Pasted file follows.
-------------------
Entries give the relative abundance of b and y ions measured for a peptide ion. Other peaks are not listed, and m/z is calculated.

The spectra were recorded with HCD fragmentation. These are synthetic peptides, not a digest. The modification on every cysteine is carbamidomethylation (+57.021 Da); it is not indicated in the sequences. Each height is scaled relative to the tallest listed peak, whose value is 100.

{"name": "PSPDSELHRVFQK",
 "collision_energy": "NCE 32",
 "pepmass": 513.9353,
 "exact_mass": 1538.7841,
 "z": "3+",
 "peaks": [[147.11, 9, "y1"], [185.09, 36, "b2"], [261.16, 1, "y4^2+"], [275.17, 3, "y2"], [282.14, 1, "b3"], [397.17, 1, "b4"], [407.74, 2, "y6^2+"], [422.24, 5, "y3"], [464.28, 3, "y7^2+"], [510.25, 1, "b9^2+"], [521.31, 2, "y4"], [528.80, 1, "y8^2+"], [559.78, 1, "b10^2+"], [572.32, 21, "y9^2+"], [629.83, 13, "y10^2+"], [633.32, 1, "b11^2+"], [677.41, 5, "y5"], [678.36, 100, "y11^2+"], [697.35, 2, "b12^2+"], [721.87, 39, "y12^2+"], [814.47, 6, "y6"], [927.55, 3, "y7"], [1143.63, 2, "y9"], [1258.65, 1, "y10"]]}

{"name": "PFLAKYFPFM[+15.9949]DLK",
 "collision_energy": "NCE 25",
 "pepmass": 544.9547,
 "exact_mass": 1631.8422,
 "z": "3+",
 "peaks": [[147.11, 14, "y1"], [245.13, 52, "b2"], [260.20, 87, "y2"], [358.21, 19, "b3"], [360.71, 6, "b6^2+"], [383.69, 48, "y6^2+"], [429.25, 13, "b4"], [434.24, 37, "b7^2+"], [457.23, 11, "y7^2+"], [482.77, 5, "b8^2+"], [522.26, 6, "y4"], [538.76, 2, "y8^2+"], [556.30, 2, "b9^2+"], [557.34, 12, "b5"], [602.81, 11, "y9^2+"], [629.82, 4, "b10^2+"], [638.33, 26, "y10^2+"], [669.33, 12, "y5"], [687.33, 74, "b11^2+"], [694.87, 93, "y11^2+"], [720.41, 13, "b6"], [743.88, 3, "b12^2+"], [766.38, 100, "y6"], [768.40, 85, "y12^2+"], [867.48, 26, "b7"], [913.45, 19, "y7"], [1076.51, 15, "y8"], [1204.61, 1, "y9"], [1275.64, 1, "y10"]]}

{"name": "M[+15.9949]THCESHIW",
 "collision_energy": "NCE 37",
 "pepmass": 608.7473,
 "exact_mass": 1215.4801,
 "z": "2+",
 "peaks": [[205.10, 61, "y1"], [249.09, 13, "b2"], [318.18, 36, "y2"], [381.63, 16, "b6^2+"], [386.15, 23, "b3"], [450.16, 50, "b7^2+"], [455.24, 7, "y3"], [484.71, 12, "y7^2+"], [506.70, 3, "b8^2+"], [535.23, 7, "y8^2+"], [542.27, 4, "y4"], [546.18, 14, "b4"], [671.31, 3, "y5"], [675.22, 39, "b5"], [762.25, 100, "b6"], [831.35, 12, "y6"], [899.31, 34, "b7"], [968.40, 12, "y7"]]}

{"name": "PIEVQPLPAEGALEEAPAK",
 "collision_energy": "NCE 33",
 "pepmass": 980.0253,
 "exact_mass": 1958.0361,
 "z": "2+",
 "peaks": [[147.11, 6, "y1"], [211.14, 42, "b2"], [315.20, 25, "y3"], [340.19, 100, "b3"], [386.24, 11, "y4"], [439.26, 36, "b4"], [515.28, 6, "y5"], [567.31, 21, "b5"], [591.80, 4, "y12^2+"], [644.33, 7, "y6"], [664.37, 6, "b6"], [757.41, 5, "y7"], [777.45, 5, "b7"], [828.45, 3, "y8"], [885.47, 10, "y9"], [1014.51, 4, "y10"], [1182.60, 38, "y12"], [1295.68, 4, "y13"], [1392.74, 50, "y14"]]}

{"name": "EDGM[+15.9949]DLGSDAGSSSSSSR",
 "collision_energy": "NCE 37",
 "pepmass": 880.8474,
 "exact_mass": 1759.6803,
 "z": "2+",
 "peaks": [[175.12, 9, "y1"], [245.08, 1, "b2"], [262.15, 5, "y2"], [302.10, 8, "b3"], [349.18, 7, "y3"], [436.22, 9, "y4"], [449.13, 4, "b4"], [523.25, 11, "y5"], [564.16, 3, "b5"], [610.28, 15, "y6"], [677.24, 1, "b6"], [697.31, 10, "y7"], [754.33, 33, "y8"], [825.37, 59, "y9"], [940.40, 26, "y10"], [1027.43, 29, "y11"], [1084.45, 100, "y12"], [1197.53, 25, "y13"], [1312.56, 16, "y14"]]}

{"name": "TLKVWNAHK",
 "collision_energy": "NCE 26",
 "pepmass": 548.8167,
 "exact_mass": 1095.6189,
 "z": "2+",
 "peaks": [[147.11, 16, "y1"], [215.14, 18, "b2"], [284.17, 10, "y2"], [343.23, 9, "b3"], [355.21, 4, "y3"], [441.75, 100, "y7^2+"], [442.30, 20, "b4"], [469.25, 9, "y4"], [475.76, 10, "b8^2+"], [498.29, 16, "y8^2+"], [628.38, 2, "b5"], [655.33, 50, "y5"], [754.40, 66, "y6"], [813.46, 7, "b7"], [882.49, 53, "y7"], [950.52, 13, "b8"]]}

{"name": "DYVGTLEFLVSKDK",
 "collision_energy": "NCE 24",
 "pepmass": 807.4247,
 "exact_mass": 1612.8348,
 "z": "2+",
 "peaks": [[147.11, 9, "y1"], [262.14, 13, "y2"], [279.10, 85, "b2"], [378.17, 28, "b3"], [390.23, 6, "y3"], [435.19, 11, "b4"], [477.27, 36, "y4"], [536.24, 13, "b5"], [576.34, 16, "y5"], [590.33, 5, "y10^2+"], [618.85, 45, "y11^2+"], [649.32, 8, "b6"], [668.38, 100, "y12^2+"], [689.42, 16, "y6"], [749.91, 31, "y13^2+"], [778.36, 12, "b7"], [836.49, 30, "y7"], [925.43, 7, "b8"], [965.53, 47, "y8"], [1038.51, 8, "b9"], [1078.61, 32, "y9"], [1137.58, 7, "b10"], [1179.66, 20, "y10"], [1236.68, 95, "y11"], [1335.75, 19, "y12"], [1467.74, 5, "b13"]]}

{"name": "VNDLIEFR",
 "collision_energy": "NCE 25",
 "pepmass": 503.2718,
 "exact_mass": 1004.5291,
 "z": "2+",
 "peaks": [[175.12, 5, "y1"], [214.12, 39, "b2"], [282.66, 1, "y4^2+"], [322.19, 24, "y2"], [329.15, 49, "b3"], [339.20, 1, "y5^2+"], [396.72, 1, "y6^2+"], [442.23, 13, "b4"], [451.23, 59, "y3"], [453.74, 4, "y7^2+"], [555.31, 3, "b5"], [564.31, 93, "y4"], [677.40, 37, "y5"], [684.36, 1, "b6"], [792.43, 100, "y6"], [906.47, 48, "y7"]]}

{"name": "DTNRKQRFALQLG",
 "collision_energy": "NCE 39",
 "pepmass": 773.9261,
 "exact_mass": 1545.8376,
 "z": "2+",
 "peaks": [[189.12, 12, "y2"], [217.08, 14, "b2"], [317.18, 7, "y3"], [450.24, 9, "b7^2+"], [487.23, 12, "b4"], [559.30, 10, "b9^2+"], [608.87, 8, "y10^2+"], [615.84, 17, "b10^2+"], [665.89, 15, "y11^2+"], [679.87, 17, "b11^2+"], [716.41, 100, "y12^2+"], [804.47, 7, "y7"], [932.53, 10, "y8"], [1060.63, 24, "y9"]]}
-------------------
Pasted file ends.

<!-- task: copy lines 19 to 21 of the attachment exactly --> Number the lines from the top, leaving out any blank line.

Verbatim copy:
 "z": "2+",
 "peaks": [[205.10, 61, "y1"], [249.09, 13, "b2"], [318.18, 36, "y2"], [381.63, 16, "b6^2+"], [386.15, 23, "b3"], [450.16, 50, "b7^2+"], [455.24, 7, "y3"], [484.71, 12, "y7^2+"], [506.70, 3, "b8^2+"], [535.23, 7, "y8^2+"], [542.27, 4, "y4"], [546.18, 14, "b4"], [671.31, 3, "y5"], [675.22, 39, "b5"], [762.25, 100, "b6"], [831.35, 12, "y6"], [899.31, 34, "b7"], [968.40, 12, "y7"]]}

{"name": "PIEVQPLPAEGALEEAPAK",